...what you truly want is best accomplished by focusing on what you want, not on problems you don’t want. The key is to integrity in life and culture is creating – bringing into being – what matters most to you. Not because it’s a solution to a problem, but simply because you love it and want to see it exist.
All the great things are done for their own sake. The great artists, leaders and visionaries of history were not problem-solvers. They were builders – creators – bringing into being the creations that truly mattered to them.
Jung felt the most important problems of life “can never be solved, but only outgrown.” Patients, he saw, improved when “some higher or wider interest” focused their attention. Their problem “was not solved logically … but faded when confronted with a new and stronger life urge.” True creating taps into and channels that stronger life urge. On two levels. First, we create specific creations. Things like a safe, mutually respectful, loving relationship, a solar-heated, cottage, an organic garden, a plan for financial independence in five years, a home-based business, or a more creative and fulfilling job where we currently work.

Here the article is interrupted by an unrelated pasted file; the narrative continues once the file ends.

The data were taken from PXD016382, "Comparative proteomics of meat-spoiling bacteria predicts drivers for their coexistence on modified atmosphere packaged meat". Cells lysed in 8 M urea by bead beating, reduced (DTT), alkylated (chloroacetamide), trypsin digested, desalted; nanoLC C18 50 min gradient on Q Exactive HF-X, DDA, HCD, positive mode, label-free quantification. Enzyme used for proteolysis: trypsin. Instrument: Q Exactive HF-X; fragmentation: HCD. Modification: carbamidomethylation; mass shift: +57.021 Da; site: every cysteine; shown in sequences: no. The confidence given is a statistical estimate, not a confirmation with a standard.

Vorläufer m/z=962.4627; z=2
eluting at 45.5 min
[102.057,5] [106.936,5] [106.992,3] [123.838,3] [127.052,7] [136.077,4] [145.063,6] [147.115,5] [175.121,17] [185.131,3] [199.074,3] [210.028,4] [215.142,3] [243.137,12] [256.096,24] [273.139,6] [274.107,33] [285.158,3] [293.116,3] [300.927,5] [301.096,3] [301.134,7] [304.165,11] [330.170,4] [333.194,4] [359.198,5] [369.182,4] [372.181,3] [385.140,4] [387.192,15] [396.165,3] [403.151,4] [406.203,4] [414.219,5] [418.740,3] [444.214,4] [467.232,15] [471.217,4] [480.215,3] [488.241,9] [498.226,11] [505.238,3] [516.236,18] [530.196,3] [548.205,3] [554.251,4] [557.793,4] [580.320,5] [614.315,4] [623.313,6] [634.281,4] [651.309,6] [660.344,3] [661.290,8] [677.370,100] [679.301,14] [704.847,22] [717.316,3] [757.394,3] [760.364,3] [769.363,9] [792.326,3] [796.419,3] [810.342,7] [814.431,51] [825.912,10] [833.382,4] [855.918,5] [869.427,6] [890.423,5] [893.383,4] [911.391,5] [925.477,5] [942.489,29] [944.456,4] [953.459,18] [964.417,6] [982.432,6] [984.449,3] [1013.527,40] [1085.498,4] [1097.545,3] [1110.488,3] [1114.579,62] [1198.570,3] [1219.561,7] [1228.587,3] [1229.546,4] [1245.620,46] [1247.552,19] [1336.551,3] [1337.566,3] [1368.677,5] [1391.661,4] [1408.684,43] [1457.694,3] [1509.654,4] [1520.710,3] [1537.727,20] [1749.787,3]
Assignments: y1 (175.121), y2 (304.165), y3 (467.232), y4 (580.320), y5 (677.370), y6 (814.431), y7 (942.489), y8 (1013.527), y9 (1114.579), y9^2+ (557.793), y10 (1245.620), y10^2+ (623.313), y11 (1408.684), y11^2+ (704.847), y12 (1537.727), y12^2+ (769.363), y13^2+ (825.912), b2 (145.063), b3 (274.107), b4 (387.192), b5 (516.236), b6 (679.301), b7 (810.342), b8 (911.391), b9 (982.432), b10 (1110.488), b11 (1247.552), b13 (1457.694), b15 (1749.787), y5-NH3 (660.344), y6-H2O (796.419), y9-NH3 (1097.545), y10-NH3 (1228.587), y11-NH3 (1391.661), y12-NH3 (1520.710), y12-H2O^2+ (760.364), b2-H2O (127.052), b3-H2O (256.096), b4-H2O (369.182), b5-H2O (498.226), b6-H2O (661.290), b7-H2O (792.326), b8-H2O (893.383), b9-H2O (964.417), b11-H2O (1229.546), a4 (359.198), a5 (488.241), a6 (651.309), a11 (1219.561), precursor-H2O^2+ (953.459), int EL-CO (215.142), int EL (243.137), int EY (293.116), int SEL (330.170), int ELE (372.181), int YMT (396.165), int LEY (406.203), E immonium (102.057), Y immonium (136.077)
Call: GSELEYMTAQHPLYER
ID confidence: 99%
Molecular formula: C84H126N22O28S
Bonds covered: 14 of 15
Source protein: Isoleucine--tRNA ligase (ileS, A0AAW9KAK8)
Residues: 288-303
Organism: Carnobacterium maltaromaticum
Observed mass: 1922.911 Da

We also create ourselves and our lives. We can best create a life that is an integral whole, that which we glimpse in our most perfect moments, by structuring specific creations so they align with and support our highest aspirations and deepest longings.
Shifting your primary focus from solving-problems to creating-what-matters makes possible a new vision of success.
The alternative to creating what we most want is to endure whatever we get. To integrate our lives and our culture, we’d do best to see ourselves as creators, architects of our own futures.
("Living Well, Living Deeply", a surprisingly motivational -- though obnoxiously stilted -- granola essay mailed to me by girlpurple in an apparently 'casting a very wide net' mode!)